Sunday, June 13, 2004

Rican Weekend

In New York City it is Rican Weekend, the weekend of the now National Puerto Rican Day Parade and all the festivals that precede it.

I must have been five years old when I went to my first Puerto Rican Day Parade. I wore a white sailor outfit and a pava. In one hand I held a Puerto Rican flag on a stick. My other hand was left free. I didn’t even have to use it to hold on to my mother or my father. That hand was reserved for waving to the crowd. I was marching in the parade. My father was the Director of Personnel for the City of New York under Mayor Koch. I’m pretty my father was already having an affair. But I was marching in the parade and I had to smile and wave on command. And I loved it. But I had no sense that it had anything to do with where I came from. It could have been the clown parade for all I cared or knew.

It wasn’t until I was 16 that I attended the parade ever again. I went with my first boyfriend, a half Puerto Rican, half Ecuadorian boy to whom I lost my virginity. I peeled off a letter P and a letter R from a police barricade and stuck them on my ass. This was before I had an ounce of progressive politics in me and being Rican was about living in a Latino hood with my Latino man eating rice and beans on Fifth Avenue at the Puerto Rican Day Parade.

When I returned the next year it was to hand out flyers against police brutality and collect signatures demanding the release of the Puerto Rican political prisoners. I didn’t go to the Puerto Rican Day parade to show off that I was Puerto Rican or to prove that I was Puerto Rican. I certainly wasn’t going to pick up boys. I had learned through mentors like Richie Perez was that being Puerto Rican was a daily internal way of living, of giving to your community, and demanding and fighting for your community on a daily basis.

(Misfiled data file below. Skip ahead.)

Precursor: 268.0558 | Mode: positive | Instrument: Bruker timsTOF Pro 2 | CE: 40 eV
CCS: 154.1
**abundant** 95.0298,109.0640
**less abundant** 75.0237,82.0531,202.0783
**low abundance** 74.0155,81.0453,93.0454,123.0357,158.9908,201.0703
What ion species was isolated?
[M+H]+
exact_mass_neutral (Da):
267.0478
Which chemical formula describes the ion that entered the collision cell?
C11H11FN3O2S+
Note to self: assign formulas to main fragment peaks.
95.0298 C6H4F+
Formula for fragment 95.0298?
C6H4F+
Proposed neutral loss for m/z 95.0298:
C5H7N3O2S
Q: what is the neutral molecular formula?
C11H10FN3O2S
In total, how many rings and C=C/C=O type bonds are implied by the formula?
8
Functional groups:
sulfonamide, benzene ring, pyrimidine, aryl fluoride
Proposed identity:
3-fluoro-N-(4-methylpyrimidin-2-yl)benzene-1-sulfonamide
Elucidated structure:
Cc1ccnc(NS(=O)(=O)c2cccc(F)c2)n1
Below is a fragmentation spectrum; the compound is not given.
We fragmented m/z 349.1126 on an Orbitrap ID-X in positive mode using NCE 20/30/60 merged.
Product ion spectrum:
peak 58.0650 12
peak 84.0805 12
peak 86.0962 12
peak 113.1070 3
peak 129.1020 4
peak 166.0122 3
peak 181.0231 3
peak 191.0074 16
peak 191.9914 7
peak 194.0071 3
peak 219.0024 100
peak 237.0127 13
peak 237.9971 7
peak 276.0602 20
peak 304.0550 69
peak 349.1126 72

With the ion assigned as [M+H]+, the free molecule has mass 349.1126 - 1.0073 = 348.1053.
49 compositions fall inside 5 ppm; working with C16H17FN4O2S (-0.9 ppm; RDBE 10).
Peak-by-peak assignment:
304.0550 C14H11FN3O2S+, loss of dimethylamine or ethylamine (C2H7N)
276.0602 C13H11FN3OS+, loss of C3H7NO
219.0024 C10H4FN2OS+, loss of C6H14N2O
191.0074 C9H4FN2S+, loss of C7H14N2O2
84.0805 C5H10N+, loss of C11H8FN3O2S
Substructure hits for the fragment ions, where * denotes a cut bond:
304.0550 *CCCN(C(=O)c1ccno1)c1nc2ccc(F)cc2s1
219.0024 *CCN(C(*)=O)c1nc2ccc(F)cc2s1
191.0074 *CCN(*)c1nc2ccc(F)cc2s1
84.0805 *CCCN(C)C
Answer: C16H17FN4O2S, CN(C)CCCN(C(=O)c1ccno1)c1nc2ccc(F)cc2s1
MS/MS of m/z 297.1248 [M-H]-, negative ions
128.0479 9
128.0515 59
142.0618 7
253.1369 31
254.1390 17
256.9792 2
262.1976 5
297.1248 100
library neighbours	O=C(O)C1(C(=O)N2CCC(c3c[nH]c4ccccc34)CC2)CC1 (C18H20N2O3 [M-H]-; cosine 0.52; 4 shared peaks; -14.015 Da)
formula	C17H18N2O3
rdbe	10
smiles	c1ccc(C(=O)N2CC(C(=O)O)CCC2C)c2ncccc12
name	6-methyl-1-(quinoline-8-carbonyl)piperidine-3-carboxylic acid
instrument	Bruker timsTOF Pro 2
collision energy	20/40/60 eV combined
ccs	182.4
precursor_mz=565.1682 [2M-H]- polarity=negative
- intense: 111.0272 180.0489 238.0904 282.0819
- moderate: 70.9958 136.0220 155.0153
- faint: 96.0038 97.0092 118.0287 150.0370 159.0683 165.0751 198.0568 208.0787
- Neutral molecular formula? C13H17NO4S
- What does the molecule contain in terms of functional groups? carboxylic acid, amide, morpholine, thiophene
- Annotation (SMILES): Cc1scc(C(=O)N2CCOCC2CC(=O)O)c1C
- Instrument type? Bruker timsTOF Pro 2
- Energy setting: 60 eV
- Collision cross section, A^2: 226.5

Richie and the rest of the Congress Patch Kids (what the latest generation on National Congress for Puerto Rican Rights called ourselves) would arrive early to secure a good spot. Then we would split up and hand out flyers about the latest upcoming events, rallies, and injustice committed against the Puerto Rican community. One of my personal favorite parade flyers, and I think it was Richie’s too, was the year we wanted to organize a mass booing of Giuliani as he marched the parade route. We printed these palm card sized flyers with a picture of Giuliani waving and wearing a guayabera (from a previous year’s parade). We printed on the flyers “When you see him pass, boo his Ass”. We all thought it was hilarious. And it worked. You could hear a wave of boos as the mayor moved up the parade route. I even think that was the year someone threw a mango at him.

Of course there was the Rican weekend when women were sexually assaulted. I was thrown into the protest rallies as the token Puerto Rican woman among white feminist decrying what happened. The MapucheRican could be seen in my arms in most of the news interviews I did.

Yesterday morning my sister, her friend and our cousin furiously put on their shortest skirts and as many Puerto Rican flag items on their bodies as they could. I know that they don’t know what the capital of Puerto Rico is though. Or where the flag they so proudly wear once a year came from.

The buildings along Fifth Avenue built blockades and put up wire fences to keep the Ricans off the grass and out of their lobbies. I complained out loud about the fact that that is not done during any other parade. My mother says “That’s because Puerto Ricans are animals. “
My mother was born in Mayaguez, Puerto Rico of Puerto Rican parents. She has two Puerto Rican daughters and a Puerto Rican granddaughter.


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